Pediatricians Can Help Reduce Children’s Exposure to Tobacco Smoke

Pediatricians know how important it is to protect children from exposure to toxic tobacco smoke by helping their family members quit smoking. Quitting is the best way to protect people from exposure to toxic second- and thirdhand smoke.

By: Katherine Greiner

January 18, 2021

Pediatricians are an incredible resource for any parent and can help keep children safe by talking with parents and caregivers about the dangerous things children could be exposed to. Tobacco is no exception; your child’s doctor should ask about their exposure to tobacco smoke, particularly if your child has a condition such as asthma. What you may not know is that your child’s doctor can also help you. Doctors can give you resources, counseling, or referral to resources that can help you quit smoking and reduce your child’s exposure to the dangerous chemicals found in tobacco smoke residue.

A group of researchers led by Dr. Blair Dickinson from Drexel University’s College of Medicine sent surveys to 249 doctors from hospital pediatrics departments to determine what they believe about the impact of tobacco smoke exposure and what they do for patients and their families about it in their practice. One of the researchers, Dr. Karen Wilson of the Icahn School of Medicine at Mount Sinai and Mount Sinai Kravis Children’s Hospital, spoke with us about their work. “When children come into the hospital and the parents are smokers, it’s a vulnerable and teachable moment for the parent. Having providers that are comfortable with addressing tobacco cessation in the inpatient setting is really important, to be able to engage with families during that admission, to help them start to come to the conclusion that they need to change their smoking habits.”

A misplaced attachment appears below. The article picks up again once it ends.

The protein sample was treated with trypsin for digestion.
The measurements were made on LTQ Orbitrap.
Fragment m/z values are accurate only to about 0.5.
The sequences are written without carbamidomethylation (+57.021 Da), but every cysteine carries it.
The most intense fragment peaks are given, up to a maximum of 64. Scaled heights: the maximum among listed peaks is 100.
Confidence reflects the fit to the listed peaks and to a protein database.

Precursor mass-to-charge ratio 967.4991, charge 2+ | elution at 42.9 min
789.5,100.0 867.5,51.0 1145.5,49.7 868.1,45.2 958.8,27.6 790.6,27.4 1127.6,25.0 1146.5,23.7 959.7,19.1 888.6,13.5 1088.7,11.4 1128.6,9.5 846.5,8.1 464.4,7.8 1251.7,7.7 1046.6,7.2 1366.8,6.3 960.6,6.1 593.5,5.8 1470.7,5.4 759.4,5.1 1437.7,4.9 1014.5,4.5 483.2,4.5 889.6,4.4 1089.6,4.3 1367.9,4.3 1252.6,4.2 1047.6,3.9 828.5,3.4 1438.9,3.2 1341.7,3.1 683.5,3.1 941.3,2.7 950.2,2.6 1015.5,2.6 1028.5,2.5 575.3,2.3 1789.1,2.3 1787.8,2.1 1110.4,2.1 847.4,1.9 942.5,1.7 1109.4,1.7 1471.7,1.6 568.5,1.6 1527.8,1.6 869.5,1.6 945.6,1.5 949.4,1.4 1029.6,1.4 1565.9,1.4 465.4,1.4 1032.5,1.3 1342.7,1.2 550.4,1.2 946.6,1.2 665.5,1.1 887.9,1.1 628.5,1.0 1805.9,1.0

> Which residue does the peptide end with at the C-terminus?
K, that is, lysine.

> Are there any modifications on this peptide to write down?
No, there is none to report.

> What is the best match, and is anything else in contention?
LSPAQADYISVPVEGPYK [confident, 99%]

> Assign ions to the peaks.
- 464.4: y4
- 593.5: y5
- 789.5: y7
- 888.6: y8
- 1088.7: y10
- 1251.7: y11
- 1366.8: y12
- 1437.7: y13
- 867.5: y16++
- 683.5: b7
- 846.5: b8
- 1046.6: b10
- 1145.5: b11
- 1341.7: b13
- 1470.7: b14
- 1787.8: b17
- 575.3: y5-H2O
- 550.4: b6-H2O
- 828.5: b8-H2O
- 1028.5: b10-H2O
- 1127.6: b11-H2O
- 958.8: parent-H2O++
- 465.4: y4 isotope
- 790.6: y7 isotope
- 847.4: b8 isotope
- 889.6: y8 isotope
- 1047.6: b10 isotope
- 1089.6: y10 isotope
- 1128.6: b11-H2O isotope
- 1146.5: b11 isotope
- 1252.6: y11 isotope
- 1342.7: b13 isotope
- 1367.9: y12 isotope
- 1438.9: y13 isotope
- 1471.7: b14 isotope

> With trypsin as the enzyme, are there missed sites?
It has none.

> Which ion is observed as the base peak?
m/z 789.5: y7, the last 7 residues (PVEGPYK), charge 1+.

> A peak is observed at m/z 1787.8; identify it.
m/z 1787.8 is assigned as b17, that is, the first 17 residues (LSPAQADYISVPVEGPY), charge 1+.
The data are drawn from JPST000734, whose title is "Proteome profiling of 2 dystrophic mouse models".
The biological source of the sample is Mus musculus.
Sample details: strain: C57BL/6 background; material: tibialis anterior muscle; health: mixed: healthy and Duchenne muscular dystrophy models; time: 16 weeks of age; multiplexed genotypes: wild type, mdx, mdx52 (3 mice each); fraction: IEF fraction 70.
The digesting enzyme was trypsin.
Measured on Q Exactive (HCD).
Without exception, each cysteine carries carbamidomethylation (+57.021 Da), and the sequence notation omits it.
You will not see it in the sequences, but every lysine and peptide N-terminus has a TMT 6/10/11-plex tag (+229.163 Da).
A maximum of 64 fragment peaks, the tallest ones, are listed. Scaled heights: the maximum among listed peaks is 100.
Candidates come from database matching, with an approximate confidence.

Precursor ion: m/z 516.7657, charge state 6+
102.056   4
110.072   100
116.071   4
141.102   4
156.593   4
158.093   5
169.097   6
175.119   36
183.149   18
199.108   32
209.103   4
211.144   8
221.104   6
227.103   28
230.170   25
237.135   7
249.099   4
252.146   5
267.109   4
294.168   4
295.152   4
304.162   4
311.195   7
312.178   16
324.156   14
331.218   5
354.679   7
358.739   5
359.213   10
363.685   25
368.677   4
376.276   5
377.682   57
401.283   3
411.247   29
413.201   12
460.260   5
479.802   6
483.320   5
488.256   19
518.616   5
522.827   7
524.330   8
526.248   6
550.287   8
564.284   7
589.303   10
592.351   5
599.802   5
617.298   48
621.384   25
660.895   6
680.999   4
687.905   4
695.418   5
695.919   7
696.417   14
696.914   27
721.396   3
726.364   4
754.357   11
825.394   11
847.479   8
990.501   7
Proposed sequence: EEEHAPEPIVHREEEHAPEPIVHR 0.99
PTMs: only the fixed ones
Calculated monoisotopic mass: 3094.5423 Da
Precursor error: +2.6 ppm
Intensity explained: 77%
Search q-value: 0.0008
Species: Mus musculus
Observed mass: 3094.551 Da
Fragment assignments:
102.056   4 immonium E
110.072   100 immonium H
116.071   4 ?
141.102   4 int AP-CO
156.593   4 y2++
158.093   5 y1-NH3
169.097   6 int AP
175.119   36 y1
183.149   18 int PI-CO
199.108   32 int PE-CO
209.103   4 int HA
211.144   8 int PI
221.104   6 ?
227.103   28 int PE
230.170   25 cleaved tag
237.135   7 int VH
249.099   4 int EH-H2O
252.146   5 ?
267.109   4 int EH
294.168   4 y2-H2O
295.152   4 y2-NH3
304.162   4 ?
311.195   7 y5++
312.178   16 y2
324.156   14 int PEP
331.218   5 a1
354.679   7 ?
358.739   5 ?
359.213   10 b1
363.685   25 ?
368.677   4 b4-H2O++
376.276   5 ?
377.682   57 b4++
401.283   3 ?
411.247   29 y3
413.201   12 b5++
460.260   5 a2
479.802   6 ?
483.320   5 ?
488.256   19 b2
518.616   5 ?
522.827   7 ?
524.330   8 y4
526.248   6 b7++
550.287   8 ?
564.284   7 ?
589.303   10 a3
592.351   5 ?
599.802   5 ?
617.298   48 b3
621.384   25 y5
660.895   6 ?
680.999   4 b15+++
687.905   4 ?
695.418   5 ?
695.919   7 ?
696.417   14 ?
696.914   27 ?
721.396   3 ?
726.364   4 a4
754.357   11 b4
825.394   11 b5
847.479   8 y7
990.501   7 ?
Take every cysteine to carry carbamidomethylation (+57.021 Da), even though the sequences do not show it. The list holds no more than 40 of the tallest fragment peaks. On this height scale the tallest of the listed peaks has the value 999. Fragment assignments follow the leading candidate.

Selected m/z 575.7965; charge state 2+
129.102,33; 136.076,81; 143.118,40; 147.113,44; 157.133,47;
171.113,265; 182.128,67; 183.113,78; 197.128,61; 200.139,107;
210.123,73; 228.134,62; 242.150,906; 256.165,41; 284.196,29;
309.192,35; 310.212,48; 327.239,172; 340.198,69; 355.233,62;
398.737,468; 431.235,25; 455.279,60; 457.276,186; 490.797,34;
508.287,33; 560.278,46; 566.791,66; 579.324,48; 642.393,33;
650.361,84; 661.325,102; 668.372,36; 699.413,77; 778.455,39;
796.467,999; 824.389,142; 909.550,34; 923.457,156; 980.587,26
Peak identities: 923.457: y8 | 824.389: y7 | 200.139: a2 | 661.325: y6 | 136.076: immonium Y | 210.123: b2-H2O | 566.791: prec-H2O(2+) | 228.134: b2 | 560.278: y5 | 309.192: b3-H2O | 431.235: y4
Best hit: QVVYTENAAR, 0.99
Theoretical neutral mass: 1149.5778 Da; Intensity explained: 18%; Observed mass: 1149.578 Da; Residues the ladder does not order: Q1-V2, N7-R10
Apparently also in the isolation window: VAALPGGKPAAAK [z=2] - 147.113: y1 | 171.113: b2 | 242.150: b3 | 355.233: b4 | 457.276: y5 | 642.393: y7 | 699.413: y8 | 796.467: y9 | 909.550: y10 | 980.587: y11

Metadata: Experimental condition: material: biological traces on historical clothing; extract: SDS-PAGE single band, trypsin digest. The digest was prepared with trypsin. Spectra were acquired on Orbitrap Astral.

A total of 83 pediatricians responded to the survey. While virtually all of the doctors in the study were familiar with secondhand smoke, less than 75% were familiar with thirdhand smoke. Those who had more recently completed their training were more likely to be familiar with thirdhand smoke. After reviewing the definitions of second- and thirdhand smoke, nearly all agreed that both second- and thirdhand smoke were harmful to children’s health. Dr. Wilson continued, “We know that a significant minority of children are still exposed to tobacco smoke by somebody who either smokes in the home, or who smokes outside of the home. Some of our [other] research has demonstrated that even if you only smoke outside the home your child is still being exposed… Quitting smoking is the best thing that you can do for your own health and the health of your child.” For parents who use e-cigarettes, “It’s still really important to think about how you’re going to transition from the e-cigarettes either to an FDA approved medication or to using nothing at all, because the e-cigarette aerosol is not safe and we don’t want that to be impacting children as well.”

Pediatricians who participated in this study asked about tobacco smoke exposure more often than they provided counseling to support quitting, however they were more likely to counsel a caregiver to quit smoking if the child had been born prematurely, or had asthma or another respiratory disease. The overwhelming majority of pediatricians in this study indicated that they wanted to learn more about counseling for smoking cessation.

Dr. Wilson concludes, “As pediatricians, we want to help you do the best things for your health and for your child’s health. We don’t want to be judgmental. We know that tobacco smoking is a very complex, super addictive habit. It is tied up in how it’s been advertised and promoted and represented in the media, which makes it a very difficult thing to quit. Even if you can get over the physiological withdrawal, there’s still the psychological aspect. And we want people to recognize that their pediatricians are here for them, and we want to make sure that everybody is comfortable, at least with asking the questions and making sure people have a referral to the best treatment for them. And then also for parents to be able to ask their pediatricians for help and say ‘listen, I really want to quit smoking, this has been a challenge for me having my child in the hospital, what are the resources that you may have for me.’”

Click here to read the research study.

Note: Content was edited for style and length.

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